AManfred Mohr — Yes, over the years I developed a repertoire of signs. At that point I wasn’t logical; I cut them out and moved them around to make compositions. When I got into this idea of programming I thought ‘Jesus, I can programme these things and get them when I need them.’ It slowly grew into another way of thinking. At that point it was more surrealistic, emotional geometry.

Before that it was even more emotional, I was more attached to Pollock, until one day in the sixties I read books by a German philosopher called Max Bense. The second rule in thermodynamics is that an order over time dissolves into random nothing, that’s a law. Bense thought in art we should do it the other way around; we can start with anything and go to an order. The higher the order is the better the art should be. That was his idea. I thought that was interesting because when I was doing these things I didn’t know what was doing, it’s just an emotion; I couldn’t repeat it, I couldn’t do anything with it, but maybe it could grow into order. So that was the beginning of using computers. Bense influenced my whole thinking. 

QThe White Review — Were there other artists organising themselves around these ideas?

AManfred Mohr — There were a handful of artists who started using computers. Nobody had access to a computer, and the drawing machine? There were five in the world! So scientists and mathematicians were the first ones to play around with this stuff. I’m one of the first who came from art. There were five or six in the world, but it grew and grew and grew. 

QThe White Review — It sounds like you must have operated as an insider because you were one of a few who had access to this technology and research.

AManfred Mohr — It’s not something you can understand now but people were aggressive towards me. People threw eggs at me. They said I was destroying art, that I was using military equipment to make art, that I was corrupting art. It was such a strange world. Now no one gives a damn; you have five computers on you and you don’t even know it. At that time the computer was like pornography or something, it was bad. If I went into a gallery and said my work was done with a computer they’d say; ‘there’s the door.’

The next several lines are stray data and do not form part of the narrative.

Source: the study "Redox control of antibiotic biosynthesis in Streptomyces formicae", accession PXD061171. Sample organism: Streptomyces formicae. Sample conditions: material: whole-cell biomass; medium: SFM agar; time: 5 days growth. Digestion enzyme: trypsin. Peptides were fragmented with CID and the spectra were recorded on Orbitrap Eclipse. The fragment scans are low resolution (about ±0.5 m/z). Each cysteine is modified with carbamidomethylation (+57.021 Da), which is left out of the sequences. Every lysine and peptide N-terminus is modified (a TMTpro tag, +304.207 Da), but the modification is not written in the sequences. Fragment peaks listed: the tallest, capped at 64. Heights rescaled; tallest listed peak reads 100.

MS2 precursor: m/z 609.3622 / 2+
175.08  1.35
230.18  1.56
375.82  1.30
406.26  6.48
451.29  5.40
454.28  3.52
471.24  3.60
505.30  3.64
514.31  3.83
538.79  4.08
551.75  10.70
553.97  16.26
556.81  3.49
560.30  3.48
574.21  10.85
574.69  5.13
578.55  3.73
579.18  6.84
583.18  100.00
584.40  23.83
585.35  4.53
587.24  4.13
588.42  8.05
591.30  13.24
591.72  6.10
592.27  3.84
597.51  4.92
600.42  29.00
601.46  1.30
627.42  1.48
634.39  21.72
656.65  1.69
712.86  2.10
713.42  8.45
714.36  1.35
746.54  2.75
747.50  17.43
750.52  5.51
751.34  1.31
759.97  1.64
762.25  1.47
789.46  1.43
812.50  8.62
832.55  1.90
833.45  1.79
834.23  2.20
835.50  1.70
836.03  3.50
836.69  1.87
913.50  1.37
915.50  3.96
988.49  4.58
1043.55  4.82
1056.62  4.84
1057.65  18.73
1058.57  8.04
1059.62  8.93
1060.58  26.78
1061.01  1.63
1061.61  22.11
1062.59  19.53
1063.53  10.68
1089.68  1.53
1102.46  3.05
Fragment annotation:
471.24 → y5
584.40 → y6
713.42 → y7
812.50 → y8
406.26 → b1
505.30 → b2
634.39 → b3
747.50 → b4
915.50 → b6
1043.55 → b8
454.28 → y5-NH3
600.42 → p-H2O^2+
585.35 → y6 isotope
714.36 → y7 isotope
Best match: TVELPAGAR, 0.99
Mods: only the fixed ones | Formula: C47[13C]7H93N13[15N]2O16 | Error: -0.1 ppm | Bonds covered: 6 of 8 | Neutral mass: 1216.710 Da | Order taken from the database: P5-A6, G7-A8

QThe White Review — Because even outside of art the computer represented a threat? 

AManfred Mohr — It represented everything you shouldn’t do; computer was a bad word. At the beginning I understood that if I had a show I couldn’t mention computers. One day a man took me by the hand and said, ‘I think you should use a computer,’ and I said, ‘I could kiss you.’ He understood, but most people at the time would say it was cold and emotionless; it’s not art. Things change slowly. The worst are art critics, because they didn’t know what to say. It took them twenty or thirty years; it was hard for them. 

QThe White Review — Is that why Computer Art, as a historical concept, is not really part of the narrative of 20th century art?

AManfred Mohr — I think it’s because it shouldn’t be called Computer Art in the first place. There’s confusion between how something is produced and what you show. Nobody would say; ‘he’s a pencil artist’ because he makes only drawings. I always laughed when people asked if it was art. What else is it? It’s what I do. The computer doesn’t add value to it; it’s my thinking that uses the machine. Now they call it Digital Art. I’m not really a digital artist. Digital Art is photography; a digit is a dot, and photography is dots. Do you know what a vector is? It’s Vector Art, in a sense. But I don’t care what they call it; it’s a mixture of everything. It’s either art and it’s interesting or it’s nothing.